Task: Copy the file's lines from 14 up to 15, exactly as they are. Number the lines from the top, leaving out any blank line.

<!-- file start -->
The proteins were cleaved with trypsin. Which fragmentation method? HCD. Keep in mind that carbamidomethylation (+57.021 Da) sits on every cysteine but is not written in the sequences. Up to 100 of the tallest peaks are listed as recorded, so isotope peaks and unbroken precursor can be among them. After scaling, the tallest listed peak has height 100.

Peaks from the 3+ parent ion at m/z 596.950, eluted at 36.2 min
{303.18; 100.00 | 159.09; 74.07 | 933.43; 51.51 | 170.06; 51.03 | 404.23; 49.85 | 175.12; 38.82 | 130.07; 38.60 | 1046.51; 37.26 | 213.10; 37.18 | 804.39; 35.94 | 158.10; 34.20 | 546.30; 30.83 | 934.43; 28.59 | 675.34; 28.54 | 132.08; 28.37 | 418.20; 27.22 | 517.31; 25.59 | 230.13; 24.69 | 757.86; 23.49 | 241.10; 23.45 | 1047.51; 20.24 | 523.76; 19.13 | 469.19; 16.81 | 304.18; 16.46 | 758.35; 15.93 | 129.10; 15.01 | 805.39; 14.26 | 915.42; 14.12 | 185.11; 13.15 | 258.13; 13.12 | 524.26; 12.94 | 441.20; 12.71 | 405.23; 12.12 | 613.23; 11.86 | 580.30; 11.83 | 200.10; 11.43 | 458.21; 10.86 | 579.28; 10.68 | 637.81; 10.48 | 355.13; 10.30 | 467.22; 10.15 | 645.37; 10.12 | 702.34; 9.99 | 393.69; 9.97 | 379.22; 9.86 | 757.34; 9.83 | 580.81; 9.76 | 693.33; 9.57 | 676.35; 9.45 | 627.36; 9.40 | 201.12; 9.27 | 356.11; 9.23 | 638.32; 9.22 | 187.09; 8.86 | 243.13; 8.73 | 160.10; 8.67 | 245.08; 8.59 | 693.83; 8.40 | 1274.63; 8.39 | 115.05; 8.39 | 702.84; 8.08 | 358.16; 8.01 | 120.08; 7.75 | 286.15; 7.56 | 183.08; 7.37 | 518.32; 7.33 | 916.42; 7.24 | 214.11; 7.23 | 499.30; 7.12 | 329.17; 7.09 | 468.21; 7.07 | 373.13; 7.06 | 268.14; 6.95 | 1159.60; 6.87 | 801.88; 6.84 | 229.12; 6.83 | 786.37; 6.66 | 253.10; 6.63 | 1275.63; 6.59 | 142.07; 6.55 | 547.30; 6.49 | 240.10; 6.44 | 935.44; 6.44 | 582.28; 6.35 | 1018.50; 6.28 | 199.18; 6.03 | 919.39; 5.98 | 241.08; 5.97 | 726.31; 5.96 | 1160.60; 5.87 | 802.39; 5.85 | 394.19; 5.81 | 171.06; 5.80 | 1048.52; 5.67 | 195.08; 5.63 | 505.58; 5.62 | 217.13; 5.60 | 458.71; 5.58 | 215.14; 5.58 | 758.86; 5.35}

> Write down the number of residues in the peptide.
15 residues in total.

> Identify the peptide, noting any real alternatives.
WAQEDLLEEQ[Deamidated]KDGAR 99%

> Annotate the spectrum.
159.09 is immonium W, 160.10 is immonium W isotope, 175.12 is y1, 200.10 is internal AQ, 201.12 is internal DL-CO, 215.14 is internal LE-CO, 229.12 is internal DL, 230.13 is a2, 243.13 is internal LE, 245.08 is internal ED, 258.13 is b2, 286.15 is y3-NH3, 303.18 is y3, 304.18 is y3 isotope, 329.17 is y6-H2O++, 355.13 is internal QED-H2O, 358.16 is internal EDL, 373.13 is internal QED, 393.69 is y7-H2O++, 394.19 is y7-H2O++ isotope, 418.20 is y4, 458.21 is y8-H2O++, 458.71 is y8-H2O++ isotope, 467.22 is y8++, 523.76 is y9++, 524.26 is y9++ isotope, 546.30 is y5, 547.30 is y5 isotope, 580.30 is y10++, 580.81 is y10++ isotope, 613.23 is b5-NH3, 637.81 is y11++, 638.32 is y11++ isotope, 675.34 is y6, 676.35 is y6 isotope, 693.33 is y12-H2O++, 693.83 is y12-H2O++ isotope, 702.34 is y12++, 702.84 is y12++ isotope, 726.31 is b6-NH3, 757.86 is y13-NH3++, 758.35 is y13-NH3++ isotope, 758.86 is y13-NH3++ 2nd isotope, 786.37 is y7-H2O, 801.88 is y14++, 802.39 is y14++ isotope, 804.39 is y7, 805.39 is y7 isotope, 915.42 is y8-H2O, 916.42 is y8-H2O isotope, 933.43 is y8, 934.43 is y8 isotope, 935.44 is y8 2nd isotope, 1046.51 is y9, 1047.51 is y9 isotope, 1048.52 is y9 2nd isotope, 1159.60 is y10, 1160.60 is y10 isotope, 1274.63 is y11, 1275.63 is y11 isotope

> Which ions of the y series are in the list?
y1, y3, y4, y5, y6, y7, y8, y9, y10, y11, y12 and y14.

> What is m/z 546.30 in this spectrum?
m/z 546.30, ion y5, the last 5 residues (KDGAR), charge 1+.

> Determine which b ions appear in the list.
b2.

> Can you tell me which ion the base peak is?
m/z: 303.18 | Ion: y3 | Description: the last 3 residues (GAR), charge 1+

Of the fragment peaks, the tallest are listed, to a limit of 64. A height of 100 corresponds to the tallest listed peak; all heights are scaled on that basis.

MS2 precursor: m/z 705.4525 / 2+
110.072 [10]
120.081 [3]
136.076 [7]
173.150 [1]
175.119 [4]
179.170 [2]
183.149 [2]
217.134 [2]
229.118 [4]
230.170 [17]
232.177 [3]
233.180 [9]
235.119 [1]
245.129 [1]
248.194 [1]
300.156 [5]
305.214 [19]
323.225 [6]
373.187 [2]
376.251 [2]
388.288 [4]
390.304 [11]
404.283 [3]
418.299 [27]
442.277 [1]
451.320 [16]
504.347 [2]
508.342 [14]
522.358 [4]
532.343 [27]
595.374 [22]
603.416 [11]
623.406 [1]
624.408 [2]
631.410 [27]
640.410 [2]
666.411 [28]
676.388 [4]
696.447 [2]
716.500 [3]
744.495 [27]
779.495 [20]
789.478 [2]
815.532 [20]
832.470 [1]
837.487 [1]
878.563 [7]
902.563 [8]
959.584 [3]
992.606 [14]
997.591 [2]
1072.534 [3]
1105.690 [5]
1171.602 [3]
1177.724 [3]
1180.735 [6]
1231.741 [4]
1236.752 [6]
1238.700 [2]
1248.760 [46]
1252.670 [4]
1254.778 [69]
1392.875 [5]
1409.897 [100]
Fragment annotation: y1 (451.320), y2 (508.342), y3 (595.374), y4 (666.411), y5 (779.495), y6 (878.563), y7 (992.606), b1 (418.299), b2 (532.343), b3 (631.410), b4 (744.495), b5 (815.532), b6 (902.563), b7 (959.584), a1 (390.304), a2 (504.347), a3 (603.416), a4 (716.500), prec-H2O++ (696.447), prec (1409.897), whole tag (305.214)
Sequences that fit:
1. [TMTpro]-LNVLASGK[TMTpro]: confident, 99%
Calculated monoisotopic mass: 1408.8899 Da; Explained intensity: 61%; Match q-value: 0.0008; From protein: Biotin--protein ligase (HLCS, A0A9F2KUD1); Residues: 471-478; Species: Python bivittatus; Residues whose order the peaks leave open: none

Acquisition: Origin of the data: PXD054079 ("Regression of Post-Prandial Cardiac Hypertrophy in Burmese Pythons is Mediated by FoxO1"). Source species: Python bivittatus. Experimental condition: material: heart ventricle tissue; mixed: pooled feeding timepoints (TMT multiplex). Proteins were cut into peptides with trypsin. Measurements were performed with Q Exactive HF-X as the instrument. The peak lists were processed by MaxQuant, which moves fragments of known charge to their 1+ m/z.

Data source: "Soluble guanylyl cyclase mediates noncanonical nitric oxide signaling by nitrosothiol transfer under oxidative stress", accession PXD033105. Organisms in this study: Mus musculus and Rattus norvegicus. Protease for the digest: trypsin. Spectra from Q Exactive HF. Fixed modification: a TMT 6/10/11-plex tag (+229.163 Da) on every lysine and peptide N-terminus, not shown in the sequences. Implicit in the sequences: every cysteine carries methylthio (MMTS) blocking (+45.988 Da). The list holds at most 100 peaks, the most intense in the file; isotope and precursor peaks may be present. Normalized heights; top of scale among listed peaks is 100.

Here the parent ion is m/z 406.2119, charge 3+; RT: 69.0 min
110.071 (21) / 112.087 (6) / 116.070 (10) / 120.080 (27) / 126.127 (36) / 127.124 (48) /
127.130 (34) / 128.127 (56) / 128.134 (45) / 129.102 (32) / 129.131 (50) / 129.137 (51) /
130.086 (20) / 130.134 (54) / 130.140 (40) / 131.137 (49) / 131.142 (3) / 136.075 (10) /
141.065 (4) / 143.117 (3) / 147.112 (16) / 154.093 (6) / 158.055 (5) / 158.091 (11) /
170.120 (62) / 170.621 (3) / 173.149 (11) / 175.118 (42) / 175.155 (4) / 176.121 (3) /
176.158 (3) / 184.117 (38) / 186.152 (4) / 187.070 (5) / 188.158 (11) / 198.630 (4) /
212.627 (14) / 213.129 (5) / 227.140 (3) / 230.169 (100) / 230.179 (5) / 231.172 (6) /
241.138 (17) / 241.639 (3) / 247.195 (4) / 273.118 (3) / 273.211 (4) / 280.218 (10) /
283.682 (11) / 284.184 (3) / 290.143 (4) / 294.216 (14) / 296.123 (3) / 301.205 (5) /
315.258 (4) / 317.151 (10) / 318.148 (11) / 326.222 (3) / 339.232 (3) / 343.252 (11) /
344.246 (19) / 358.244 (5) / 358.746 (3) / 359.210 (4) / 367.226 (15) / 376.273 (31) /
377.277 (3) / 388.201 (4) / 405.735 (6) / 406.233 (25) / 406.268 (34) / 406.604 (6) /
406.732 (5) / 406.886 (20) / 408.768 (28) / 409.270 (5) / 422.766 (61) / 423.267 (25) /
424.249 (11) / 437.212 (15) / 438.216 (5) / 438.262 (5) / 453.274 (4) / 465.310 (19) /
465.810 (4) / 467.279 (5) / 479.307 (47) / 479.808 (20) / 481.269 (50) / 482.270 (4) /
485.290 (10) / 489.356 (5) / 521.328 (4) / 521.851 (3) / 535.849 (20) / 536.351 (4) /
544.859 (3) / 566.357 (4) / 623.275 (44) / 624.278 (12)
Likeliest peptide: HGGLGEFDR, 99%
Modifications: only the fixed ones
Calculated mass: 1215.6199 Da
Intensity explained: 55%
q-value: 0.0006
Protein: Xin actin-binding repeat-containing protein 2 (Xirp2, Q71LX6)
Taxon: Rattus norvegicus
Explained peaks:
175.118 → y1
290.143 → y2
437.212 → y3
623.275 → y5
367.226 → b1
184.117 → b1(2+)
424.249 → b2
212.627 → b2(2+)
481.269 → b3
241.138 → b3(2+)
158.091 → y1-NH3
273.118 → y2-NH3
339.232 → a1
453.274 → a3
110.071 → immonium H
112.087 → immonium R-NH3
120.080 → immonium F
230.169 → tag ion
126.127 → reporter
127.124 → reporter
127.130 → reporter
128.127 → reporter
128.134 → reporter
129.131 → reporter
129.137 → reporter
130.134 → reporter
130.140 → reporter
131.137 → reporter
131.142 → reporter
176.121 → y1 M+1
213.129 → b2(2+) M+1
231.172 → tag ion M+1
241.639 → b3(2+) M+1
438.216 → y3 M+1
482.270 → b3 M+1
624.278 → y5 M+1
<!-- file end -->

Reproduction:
> Determine which b ions appear in the list.
b2.